Tuesday, November 3, 2009

Press Allegations re: Use of Agency Polygraph

9 May 1973

MEMORANDUM FOR: Deputy Director for Management & Services

1. This memorandum is for your information only and confirms a report I made to you by telephone earlier today.

2. On 22 July 1971, an article was carried on American proposals relative to the SALT talks in The New York Times over the by-line of William Beecher. It was devastatingly accurate and contained direct quotes from a Presidential advisory memorandum the White House had sent to Mr. Gerard Smith, Director, Arms Control and Disarmament Agency, a few days earlier. The President was alleged to be furious with this unauthorized disclosure of classified information and directed a sweeping investigation within the United States Government to determine the source of the disclosure. Investigation was conducted under the direction of Mr. Egil Krogh and Mr. David Young, Staff Assistants to Mr. John Ehrlichman, Counsel to the President for Domestic Affairs.

3. On the basis of investigations conducted by State Security and Defense officials, four individuals--one individual in the Department of Defense and three individuals in the Arms Control and Disarmament Agency--were tabbed as leading suspects. Mr. Egil Krogh contacted me on 26 July 1971 and requested that we arrange to polygraph the three suspects in the Arms Control and Disarmament Agency and volunteered the information that the Federal Bureau of Investigation would be asked to polygraph the one suspect in the Department of Defense.

4. I informed Mr. Krogh that from time to time in matters involving the national security the Agency had detailed to Mr. G. Marvin Gentile, Director of State Security, a polygraph operator and a polygraph machine for his use in polygraphing State Department employees who were recipients of allegations concerning their loyalty. I emphasized that this procedure had the Director's approval and that State clearly understood that the examination was their total responsibility. I further informed him that this was the only way we could undertake to entertain his request and that even then it would require the specific approval of the Director. Mr. Krogh asked me to obtain such approval and work out such arrangements with Mr. Gentile.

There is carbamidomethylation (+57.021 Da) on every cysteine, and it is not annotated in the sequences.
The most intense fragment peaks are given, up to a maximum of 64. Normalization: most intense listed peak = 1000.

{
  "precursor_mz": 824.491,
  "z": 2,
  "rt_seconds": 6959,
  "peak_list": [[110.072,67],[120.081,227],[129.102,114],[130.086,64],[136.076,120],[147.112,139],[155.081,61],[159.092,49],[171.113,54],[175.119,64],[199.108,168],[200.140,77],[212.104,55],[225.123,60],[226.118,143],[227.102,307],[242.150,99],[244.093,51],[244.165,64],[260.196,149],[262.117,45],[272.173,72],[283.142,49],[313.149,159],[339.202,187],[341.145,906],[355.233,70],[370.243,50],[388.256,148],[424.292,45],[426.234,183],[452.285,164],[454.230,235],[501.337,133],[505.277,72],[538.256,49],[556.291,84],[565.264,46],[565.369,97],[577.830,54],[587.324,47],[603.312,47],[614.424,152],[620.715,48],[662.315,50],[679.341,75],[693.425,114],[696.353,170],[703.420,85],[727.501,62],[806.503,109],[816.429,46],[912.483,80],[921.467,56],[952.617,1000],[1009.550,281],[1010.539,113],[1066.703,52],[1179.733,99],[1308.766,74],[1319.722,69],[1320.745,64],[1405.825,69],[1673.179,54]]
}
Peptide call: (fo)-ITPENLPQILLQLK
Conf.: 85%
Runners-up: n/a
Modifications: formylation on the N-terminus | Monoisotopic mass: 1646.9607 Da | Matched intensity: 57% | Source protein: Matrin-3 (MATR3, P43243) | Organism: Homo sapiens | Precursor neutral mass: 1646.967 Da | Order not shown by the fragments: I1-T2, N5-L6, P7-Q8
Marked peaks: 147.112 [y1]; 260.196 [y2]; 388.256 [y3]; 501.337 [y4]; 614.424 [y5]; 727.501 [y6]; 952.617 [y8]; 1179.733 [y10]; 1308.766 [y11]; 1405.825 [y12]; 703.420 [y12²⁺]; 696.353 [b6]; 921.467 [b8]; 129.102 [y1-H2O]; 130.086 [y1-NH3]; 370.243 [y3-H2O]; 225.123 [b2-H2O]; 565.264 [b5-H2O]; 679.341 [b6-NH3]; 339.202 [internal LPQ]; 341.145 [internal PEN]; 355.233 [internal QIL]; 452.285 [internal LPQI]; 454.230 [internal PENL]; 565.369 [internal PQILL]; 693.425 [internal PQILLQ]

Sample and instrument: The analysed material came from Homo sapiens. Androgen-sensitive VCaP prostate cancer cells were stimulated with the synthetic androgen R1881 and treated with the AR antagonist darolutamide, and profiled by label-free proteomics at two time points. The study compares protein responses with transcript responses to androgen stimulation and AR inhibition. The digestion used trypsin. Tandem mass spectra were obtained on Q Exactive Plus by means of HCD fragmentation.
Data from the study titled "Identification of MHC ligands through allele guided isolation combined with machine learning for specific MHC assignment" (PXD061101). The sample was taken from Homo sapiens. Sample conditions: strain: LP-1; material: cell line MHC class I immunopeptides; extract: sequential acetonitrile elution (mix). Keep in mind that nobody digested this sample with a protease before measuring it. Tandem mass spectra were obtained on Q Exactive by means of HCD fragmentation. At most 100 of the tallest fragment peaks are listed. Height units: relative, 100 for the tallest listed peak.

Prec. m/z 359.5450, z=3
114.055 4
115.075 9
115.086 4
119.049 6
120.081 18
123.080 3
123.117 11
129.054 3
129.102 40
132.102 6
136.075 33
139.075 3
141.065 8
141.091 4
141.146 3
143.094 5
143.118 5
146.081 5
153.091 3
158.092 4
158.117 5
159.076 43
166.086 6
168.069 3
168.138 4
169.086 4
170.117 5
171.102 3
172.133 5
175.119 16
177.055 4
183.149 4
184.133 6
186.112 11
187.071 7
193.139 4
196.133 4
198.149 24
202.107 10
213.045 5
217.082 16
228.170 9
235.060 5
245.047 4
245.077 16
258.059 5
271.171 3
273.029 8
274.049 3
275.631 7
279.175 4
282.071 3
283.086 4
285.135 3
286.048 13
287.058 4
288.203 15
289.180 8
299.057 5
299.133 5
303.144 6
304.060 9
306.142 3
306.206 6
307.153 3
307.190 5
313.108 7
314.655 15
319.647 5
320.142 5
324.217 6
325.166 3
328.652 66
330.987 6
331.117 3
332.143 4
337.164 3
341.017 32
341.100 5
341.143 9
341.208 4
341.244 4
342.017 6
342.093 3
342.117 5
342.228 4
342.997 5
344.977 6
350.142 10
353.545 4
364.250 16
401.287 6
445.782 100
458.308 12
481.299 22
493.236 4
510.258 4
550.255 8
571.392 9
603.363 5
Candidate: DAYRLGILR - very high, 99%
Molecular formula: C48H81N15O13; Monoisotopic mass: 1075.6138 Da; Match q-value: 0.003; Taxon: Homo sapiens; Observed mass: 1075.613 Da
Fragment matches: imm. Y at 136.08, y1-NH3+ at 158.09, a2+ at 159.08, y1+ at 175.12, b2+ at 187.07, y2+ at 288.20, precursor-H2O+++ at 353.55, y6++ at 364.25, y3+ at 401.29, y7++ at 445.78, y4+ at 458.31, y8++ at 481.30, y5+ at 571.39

5. Later that same day, Mr. Krogh called Mr. Gentile and inquired as to whether the arrangements had been made. Mr. Gentile indicated they had and suggested that the same polygraph operator be used to examine the Defense suspect. Mr. Krogh informed Mr. Gentile that he considered this an excellent idea and that he would instruct Defense officials to make their man available to Mr. Gentile for a polygraph examination.

6. The four individuals were [...] The polygraph examinations resulted in clearing the four men and the results of the examinations were forwarded over my signature to Mr. Gentile on 29 July 1971. A copy of my covering memorandum is attached.

7. Mr. Murrey Marder, a staff writer for The Washington Post, in an article dated 3 September 1971, stated that a State Department spokesman had acknowledged at a news briefing that agents of the Federal Bureau of Investigation had polygraphed State Department employees suspected of leaking information on the SALT talks in July. Mr. John Edgar Hoover, then Director of the Federal Bureau of Investigation, denied this allegation in a letter to The Washington Post and said that the polygraph examinations had been conducted by another agency. Speculation centered around the Agency, but after a day or so, press speculation in this regard died away.

8. Mr. Marder apparently has never been satisfied and has been pressing Mr. Charles Bray, State Department spokesman, for confirmation of Agency involvement. Mr. Bray learned today that Mr. Marder plans to use a press conference to be held at 2:00 p.m. this afternoon to press this point further. Mr. Bray has been given guidance by Mr. Gentile to avoid confirmation but if this is impossible he will indicate the examinations were conducted by State Department Security officials utilizing an operator and a machine detailed to the Department for this purpose. I do not know whether or not the fact that the government-wide investigation was directed by Mr. Egil Krogh is known to Mr. Marder but I suspect that it is and that this is the reason why the matter has been raised again. Mr. David Young was instrumental in pushing my office to conduct an internal Agency investigation of this disclosure and the White House was satisfied that no Agency employee was the source.

Howard J. Osborn
Director of Security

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